CROSS, TX (GRIMES COUNTY)
CROSS, TEXAS (Grimes County). Cross, on U.S. Highway 39 and the Burlington-Rock Island Railroad in northwestern Grimes County, was established about 1900, when farm families in the vicinity of Morgan Creek began moving to the proposed route of a new Trinity and Brazos Valley Railway line where it crossed D. D. Sheffield's ranch. Settlement began in the area during the 1830s, but no community appeared until the coming of the railroad in 1900. By 1900 a post office had been established with T. H. Ware, operator of a general merchandise store, as postmaster. In 1907 the Trinity and Brazos Valley was extended through the townsite. The Spring Hill Free Will Baptist Church was soon organized. In its early development the town served as a ranching-supply center and supported a blacksmith shop, a drugstore, a cotton gin, a fraternal hall, and several general stores. By 1920 a school was in operation near the townsite at the intersection of the Case and Democrat roads, the junction that seems to have inspired the community's name. In the early 1920s the post office was discontinued, and rural mail delivery from Iola began. In 1949 the local school was incorporated into the Iola school system. Cross reported a population of ten in 1900 and fifty in 1936, when the community supported two businesses. Thereafter, the number of residents remained virtually unchanged for decades; in 1990 it stood at an estimated forty-nine, and no rated businesses were reported. The population remained the same in 2000.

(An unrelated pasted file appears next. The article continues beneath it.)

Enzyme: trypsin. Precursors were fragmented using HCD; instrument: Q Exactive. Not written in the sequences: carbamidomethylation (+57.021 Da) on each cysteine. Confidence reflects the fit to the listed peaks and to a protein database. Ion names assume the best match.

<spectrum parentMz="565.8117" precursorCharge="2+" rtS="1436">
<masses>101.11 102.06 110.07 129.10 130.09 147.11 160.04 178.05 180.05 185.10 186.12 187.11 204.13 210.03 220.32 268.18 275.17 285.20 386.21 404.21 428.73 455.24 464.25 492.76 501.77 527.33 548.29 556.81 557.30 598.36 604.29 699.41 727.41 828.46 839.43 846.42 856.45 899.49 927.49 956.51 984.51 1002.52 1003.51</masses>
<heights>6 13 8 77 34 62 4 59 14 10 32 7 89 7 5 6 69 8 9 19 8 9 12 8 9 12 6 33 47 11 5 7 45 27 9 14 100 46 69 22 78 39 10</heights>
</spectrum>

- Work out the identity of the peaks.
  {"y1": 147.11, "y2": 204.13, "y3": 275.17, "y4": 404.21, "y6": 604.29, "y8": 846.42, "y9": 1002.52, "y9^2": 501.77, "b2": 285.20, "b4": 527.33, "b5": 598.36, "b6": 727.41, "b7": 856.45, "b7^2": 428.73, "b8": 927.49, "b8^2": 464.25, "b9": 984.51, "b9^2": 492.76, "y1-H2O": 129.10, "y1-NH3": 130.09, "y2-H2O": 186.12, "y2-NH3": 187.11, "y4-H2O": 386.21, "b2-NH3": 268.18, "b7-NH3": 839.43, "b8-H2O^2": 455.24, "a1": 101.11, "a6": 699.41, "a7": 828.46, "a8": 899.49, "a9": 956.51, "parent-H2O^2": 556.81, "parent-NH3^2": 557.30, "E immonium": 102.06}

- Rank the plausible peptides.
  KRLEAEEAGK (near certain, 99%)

Grimes County Historical Commission, History of Grimes County, Land of Heritage and Progress (Dallas: Taylor, 1982). Fred I. Massengill, Texas Towns: Origin of Name and Location of Each of the 2,148 Post Offices in Texas (Terrell, Texas, 1936).
The following, adapted from the Chicago Manual of Style, 15th edition, is the preferred citation for this article.Charles Christopher Jackson, "CROSS, TX (GRIMES COUNTY)," Handbook of Texas Online (http://www.tshaonline.org/handbook/online/articles/hncam), accessed December 12, 2013. Published by the Texas State Historical Association.